African-derived religions in Brazil include, most prominently, Candomblé and Umbanda, as well as Xango, Batuque, Cantimbo, and Macumba, which are regionally associated traditions. African-derived religions have played an important role in the formation of Afro-Brazilian ethnic identities, both historically and today. Such traditions have been both celebrated and denigrated at different times and by different actors, from the Catholic Church in the post-independence era—which characterized them as evidence of “backwards” African culture and Afro-Brazilians as failing to become “true Catholics”—to today’s Pentecostals, who condemn Candomblé and Umbanda as “devil worship.”
Not all African religions survived to become African-derived religions. Islam, for example, was the religion of many of the Hausa, Fulani, Yoruba, and other slaves brought to Brazil, but was subsumed by other practices that gave rise to Candomblé and Umbanda. Thus, today’s practices represent an amalgam of various traditions, which continue to evolve in conversation with practitioners in Nigeria and elsewhere in West Africa. Though statistics report that Candomblé and other African-derived religious participants are few in number—under 5% of the population—this fails to reflect the many Brazilians who are not initiates but who nonetheless may visit a practitioners (such as a healer), perhaps to address a challenge around health, money, or love. In fact, the 2010 census found that 13% of the Brazilian population claim to have more than one religion, usually Catholic and Umbanda or Catholic and Spiritist.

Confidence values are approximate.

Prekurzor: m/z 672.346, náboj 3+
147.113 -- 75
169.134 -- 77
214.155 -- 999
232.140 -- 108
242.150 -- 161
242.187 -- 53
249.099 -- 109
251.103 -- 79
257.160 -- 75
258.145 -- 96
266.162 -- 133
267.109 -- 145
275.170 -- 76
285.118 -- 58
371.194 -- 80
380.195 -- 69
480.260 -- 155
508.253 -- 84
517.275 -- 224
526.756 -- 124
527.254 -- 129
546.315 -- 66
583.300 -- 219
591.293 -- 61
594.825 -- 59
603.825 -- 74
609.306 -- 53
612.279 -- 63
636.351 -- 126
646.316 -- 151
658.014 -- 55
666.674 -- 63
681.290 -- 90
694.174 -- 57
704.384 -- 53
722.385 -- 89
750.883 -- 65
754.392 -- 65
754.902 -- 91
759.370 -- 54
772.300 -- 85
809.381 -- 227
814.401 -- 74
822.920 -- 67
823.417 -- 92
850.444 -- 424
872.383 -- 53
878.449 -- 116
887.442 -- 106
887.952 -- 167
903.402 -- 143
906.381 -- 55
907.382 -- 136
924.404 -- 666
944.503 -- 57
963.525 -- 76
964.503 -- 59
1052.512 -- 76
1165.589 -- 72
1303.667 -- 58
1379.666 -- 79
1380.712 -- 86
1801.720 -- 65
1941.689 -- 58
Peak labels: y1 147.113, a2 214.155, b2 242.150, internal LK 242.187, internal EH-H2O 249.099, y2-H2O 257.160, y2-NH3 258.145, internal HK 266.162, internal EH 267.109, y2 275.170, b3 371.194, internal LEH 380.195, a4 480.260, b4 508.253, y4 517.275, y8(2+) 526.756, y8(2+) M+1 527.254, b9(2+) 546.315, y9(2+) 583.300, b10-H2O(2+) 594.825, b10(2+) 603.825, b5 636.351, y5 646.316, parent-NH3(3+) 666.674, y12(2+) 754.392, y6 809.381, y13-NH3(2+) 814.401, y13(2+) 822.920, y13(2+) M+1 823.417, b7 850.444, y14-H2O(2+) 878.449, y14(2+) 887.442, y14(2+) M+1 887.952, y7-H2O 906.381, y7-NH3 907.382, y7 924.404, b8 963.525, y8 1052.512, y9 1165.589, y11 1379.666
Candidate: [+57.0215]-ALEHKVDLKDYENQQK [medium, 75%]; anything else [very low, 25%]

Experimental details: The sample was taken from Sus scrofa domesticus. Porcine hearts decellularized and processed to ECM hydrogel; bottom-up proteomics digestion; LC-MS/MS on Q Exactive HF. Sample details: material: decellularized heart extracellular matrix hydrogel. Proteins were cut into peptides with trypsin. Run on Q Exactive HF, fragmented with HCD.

As suggested by the common Brazilian saying, “if one does not come due to love, one comes due to pain,” solving the problems of life, particularly physical healing, is central to both Candomblé and Umbanda. Illness, diagnosis, and cure all have a supernatural aspect and many of the religious rituals are strategies for maintaining or restoring physical, mental, or social well-being. Possession is another characteristic of African-derived religion, locating liminality within the physical being.
Candomblé draws on the religious traditions of a multiplicity of African ethnic groups, but especially the Yoruba, Fon, and Bantu. Like Santeria and Voudoun elsewhere, Candomblé recognizes a pantheon of deities known as orishas (orixás), many of whom are associated with Catholic saints, a reflection of early syncretism under slavery as slaves were forced to hide their beliefs within the veil of Catholicism. Full participation requires initiation, a lengthy ceremonial process during which an initiate becomes bound to a particular orisha. Daily practice at a terreiro, a Candomblé temple, includes the fulfillment of various ritual obligations, offering food and sometimes animal sacrifices to an orisha or orishas, public and private celebrations, consultations with clients, and celebrations. Public festivities draw a wide range of onlookers, from devotees, to Brazilians and tourists for whom the cultural aspects of Candomblé appeal strongly.